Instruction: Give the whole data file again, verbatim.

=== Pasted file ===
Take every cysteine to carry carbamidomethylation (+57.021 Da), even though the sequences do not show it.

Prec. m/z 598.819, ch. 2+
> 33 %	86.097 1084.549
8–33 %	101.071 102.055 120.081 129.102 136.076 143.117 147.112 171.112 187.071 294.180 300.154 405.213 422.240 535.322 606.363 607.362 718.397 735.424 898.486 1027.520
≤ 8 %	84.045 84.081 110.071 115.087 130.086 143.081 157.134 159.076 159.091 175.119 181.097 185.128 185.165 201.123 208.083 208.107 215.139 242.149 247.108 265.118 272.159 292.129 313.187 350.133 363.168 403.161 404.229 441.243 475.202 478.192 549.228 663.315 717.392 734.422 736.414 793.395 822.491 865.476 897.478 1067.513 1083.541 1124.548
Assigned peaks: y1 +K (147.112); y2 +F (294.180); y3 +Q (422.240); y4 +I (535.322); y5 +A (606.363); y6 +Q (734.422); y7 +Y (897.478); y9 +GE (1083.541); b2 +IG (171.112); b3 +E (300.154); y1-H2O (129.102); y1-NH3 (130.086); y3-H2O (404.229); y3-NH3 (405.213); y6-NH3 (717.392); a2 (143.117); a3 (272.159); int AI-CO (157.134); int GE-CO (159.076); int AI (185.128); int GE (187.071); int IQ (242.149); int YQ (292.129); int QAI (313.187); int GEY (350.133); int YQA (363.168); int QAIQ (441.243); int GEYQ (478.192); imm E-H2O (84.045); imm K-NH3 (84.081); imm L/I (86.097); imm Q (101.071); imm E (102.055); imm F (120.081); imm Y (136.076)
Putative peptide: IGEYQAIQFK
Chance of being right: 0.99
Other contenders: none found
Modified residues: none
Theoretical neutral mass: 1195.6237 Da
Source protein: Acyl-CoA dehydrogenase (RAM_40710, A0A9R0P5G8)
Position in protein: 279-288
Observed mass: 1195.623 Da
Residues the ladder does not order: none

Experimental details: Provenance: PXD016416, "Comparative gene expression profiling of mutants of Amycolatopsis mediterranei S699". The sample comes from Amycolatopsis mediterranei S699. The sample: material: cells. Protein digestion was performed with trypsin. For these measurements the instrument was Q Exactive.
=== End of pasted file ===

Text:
Take every cysteine to carry carbamidomethylation (+57.021 Da), even though the sequences do not show it.

Prec. m/z 598.819, ch. 2+
> 33 %	86.097 1084.549
8–33 %	101.071 102.055 120.081 129.102 136.076 143.117 147.112 171.112 187.071 294.180 300.154 405.213 422.240 535.322 606.363 607.362 718.397 735.424 898.486 1027.520
≤ 8 %	84.045 84.081 110.071 115.087 130.086 143.081 157.134 159.076 159.091 175.119 181.097 185.128 185.165 201.123 208.083 208.107 215.139 242.149 247.108 265.118 272.159 292.129 313.187 350.133 363.168 403.161 404.229 441.243 475.202 478.192 549.228 663.315 717.392 734.422 736.414 793.395 822.491 865.476 897.478 1067.513 1083.541 1124.548
Assigned peaks: y1 +K (147.112); y2 +F (294.180); y3 +Q (422.240); y4 +I (535.322); y5 +A (606.363); y6 +Q (734.422); y7 +Y (897.478); y9 +GE (1083.541); b2 +IG (171.112); b3 +E (300.154); y1-H2O (129.102); y1-NH3 (130.086); y3-H2O (404.229); y3-NH3 (405.213); y6-NH3 (717.392); a2 (143.117); a3 (272.159); int AI-CO (157.134); int GE-CO (159.076); int AI (185.128); int GE (187.071); int IQ (242.149); int YQ (292.129); int QAI (313.187); int GEY (350.133); int YQA (363.168); int QAIQ (441.243); int GEYQ (478.192); imm E-H2O (84.045); imm K-NH3 (84.081); imm L/I (86.097); imm Q (101.071); imm E (102.055); imm F (120.081); imm Y (136.076)
Putative peptide: IGEYQAIQFK
Chance of being right: 0.99
Other contenders: none found
Modified residues: none
Theoretical neutral mass: 1195.6237 Da
Source protein: Acyl-CoA dehydrogenase (RAM_40710, A0A9R0P5G8)
Position in protein: 279-288
Observed mass: 1195.623 Da
Residues the ladder does not order: none

Experimental details: Provenance: PXD016416, "Comparative gene expression profiling of mutants of Amycolatopsis mediterranei S699". The sample comes from Amycolatopsis mediterranei S699. The sample: material: cells. Protein digestion was performed with trypsin. For these measurements the instrument was Q Exactive.